The idea of a hacker holding your vehicle ransom is a very real idea, as computer technology turns our cars into products of “the internet of things.”
Automotive companies are working to ensure hackers cannot gain access to essential functions found in a vehicle, but a new report from Autoblog sheds light on how General Motors has taken a softer approach to “bug bounties.”
Bug bounties are reward payments for discovering errors in programming code. Approaches differ significantly on how automakers approach the idea of paying out for finding errors, with GM and Tesla showing stark contrasts.
GM has not paid out a single penny for bug bounties, but that’s because it has not set up a system in which to disperse such rewards. On the other hand, Tesla has been proactive in the bug bounty community, with 159 bug bounties paid out. The dollar amount is disputed, and Tesla affirms its bug bounty program is merely an extra step to scrutinize security, not a sign of a weak product.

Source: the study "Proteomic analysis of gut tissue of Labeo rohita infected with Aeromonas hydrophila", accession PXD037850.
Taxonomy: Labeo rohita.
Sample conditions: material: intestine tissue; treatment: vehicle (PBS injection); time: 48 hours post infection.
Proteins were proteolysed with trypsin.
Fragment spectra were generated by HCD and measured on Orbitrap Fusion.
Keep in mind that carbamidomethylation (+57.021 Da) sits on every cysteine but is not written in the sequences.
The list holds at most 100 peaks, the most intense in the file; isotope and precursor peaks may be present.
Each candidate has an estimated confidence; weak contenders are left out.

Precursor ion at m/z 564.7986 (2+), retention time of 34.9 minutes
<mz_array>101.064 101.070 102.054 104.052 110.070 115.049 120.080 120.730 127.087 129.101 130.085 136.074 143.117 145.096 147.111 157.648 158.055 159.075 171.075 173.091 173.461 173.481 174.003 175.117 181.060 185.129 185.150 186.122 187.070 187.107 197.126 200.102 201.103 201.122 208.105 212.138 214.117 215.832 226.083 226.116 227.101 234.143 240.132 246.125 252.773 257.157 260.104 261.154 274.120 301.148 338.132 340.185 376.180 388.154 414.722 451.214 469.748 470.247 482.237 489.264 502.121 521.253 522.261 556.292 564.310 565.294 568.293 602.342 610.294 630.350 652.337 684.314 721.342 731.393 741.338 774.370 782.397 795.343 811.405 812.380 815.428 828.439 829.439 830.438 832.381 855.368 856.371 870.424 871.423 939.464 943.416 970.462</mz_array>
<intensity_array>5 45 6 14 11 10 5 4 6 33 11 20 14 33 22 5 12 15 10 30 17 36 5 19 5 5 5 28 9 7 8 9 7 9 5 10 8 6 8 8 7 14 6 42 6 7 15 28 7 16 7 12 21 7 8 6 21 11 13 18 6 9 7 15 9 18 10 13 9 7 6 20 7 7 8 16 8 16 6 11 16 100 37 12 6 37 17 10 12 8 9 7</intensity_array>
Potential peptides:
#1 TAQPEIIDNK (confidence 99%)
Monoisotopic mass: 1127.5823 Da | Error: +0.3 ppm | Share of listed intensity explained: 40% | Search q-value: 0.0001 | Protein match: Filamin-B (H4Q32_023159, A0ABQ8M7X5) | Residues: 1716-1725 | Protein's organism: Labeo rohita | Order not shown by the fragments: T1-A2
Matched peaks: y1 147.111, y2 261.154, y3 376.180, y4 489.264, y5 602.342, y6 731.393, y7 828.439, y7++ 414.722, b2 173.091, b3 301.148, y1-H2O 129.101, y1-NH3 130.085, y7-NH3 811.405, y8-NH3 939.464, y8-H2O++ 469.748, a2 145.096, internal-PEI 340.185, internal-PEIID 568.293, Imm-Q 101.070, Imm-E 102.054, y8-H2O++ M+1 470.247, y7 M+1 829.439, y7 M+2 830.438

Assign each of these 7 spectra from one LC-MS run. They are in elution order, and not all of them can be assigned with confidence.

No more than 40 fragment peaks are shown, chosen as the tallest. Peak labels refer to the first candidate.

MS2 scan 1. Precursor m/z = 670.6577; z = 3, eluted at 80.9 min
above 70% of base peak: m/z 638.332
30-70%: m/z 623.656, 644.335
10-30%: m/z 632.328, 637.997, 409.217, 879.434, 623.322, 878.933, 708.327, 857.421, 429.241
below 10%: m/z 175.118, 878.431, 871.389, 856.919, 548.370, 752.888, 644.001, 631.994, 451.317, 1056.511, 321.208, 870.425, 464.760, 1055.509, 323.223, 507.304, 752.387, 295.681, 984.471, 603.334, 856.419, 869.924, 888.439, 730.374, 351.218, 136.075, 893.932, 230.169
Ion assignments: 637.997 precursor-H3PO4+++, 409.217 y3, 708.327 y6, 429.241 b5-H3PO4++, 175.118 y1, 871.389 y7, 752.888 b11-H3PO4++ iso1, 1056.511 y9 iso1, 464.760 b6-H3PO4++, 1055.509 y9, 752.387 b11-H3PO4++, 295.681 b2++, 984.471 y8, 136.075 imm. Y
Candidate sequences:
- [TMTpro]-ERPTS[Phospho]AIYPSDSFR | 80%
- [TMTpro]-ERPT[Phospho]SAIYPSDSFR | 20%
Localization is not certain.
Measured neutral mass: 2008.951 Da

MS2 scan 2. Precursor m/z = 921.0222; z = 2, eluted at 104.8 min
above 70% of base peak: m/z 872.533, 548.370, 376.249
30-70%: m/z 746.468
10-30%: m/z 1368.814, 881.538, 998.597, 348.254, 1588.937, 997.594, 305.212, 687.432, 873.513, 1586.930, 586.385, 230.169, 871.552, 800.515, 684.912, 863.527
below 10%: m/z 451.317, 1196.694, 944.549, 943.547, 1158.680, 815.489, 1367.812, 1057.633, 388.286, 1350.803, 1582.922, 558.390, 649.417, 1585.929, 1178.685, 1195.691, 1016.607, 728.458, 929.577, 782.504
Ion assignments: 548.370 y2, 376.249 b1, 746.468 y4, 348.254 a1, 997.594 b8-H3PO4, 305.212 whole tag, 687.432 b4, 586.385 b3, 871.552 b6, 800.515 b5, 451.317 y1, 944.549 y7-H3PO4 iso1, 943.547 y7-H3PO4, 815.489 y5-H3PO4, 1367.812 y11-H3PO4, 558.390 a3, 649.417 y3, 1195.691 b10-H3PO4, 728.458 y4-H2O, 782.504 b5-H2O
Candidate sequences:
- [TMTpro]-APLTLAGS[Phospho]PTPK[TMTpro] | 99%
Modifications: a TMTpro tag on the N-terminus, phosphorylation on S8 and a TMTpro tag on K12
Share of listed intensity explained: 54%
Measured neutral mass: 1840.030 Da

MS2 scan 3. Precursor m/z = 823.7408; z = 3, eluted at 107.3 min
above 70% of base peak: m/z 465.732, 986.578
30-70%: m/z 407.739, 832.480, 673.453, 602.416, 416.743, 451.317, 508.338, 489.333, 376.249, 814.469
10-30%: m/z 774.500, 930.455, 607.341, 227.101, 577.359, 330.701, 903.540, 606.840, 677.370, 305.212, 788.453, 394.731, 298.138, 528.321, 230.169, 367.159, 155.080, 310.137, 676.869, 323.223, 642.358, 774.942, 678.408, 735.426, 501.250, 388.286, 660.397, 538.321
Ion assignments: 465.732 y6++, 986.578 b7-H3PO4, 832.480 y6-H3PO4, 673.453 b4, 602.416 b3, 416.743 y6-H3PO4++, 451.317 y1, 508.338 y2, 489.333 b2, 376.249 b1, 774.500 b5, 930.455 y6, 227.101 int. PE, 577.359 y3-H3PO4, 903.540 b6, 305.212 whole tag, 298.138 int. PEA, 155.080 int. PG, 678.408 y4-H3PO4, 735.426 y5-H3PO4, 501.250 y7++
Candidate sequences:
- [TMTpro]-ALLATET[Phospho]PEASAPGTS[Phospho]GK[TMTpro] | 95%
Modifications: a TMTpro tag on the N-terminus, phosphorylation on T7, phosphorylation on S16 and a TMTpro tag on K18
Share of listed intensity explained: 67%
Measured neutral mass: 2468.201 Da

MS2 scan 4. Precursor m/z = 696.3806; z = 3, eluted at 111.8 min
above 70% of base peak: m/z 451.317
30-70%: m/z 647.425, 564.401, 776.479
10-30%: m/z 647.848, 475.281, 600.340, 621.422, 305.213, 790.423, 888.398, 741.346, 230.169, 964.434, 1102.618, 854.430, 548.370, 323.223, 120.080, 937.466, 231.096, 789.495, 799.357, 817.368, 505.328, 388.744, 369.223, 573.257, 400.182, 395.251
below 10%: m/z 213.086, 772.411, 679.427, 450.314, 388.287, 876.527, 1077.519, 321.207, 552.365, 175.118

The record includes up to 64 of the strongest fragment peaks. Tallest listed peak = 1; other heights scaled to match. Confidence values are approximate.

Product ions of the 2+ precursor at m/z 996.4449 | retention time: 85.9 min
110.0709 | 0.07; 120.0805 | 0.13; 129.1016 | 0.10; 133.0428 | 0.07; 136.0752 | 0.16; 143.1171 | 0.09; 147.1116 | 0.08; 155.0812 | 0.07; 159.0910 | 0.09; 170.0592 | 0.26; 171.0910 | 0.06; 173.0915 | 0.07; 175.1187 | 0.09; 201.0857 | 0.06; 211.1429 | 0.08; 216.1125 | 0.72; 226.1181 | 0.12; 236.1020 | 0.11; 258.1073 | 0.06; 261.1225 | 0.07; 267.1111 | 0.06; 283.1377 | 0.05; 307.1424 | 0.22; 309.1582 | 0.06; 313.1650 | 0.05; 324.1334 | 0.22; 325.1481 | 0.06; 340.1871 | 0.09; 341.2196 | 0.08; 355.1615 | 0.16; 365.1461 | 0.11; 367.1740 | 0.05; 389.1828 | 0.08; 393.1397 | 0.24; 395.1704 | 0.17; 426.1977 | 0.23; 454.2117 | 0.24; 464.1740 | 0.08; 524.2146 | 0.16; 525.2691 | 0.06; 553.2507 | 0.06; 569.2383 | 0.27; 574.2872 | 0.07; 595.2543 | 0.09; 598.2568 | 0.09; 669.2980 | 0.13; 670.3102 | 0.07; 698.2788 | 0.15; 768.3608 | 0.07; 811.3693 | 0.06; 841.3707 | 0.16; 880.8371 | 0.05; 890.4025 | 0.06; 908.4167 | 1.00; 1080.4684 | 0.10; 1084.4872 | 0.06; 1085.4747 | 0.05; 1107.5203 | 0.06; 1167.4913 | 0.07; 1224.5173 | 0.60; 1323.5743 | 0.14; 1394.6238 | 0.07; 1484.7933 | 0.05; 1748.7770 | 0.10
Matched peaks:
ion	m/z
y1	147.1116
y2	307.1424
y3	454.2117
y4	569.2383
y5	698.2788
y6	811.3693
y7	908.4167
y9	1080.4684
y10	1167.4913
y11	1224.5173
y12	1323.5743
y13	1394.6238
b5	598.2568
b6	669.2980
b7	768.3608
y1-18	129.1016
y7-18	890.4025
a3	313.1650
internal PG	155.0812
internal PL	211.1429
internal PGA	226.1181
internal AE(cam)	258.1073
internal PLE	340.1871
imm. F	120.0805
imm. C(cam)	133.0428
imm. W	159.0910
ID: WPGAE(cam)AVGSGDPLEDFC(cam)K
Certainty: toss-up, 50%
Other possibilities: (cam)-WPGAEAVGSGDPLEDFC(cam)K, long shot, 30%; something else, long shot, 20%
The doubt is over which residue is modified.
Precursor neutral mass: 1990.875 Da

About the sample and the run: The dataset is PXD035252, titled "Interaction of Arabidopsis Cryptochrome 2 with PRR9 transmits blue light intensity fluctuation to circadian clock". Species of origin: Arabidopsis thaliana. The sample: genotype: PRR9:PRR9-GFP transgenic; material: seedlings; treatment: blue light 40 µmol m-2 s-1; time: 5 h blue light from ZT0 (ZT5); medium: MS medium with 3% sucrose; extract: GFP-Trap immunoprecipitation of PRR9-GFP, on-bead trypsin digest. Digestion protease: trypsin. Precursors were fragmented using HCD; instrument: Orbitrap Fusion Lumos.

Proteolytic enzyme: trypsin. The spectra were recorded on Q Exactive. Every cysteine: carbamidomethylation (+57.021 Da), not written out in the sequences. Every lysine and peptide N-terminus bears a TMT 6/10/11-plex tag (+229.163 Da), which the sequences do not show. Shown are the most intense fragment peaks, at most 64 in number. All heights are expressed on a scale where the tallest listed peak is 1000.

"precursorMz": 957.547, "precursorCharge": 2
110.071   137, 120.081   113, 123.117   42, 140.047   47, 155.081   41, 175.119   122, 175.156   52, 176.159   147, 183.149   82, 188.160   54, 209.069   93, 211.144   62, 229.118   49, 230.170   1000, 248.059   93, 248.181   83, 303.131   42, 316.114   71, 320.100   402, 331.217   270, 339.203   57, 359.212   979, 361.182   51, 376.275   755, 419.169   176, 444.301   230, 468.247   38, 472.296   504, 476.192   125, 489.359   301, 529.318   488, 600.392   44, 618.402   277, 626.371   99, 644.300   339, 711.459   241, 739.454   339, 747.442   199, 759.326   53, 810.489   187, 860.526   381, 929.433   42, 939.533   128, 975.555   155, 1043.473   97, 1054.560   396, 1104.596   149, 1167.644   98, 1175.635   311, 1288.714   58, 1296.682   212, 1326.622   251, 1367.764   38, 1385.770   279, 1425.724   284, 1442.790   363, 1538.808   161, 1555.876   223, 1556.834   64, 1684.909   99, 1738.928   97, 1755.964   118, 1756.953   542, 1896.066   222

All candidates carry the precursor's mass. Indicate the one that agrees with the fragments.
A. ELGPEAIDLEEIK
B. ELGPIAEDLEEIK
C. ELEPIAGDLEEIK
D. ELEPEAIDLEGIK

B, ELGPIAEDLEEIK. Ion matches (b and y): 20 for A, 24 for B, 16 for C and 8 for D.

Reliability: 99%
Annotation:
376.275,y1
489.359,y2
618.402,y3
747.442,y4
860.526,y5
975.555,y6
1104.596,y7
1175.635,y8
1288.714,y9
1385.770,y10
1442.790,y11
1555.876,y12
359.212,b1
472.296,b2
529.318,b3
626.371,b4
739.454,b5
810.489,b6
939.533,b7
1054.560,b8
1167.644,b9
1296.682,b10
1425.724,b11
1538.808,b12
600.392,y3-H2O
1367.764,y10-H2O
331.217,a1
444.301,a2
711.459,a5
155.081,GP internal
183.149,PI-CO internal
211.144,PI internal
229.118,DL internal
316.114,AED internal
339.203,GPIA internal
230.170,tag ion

GM’s program is proceeding slowly but surely. The report states the Security Vulnerability Disclosure Program, which began this past January, is becoming an “important” part of security teams.
However, Rebecca White, from GM’s cyber security and safety communications office, stated the company is still hesitant on the whole program.
“As the first major automaker to launch a program such as this, we employed a very strategic crawl, walk, run approach,” she said. “We have not implemented a financial component to the program to date, but continue to assess and adapt this program, and will consider recognition and incentive opportunities in the future.”
It’s all but inevitable that we’ll see these types of programs expand and grow as autonomous driving and future computers make their way to our vehicles. For now, GM is playing it more on the safe side.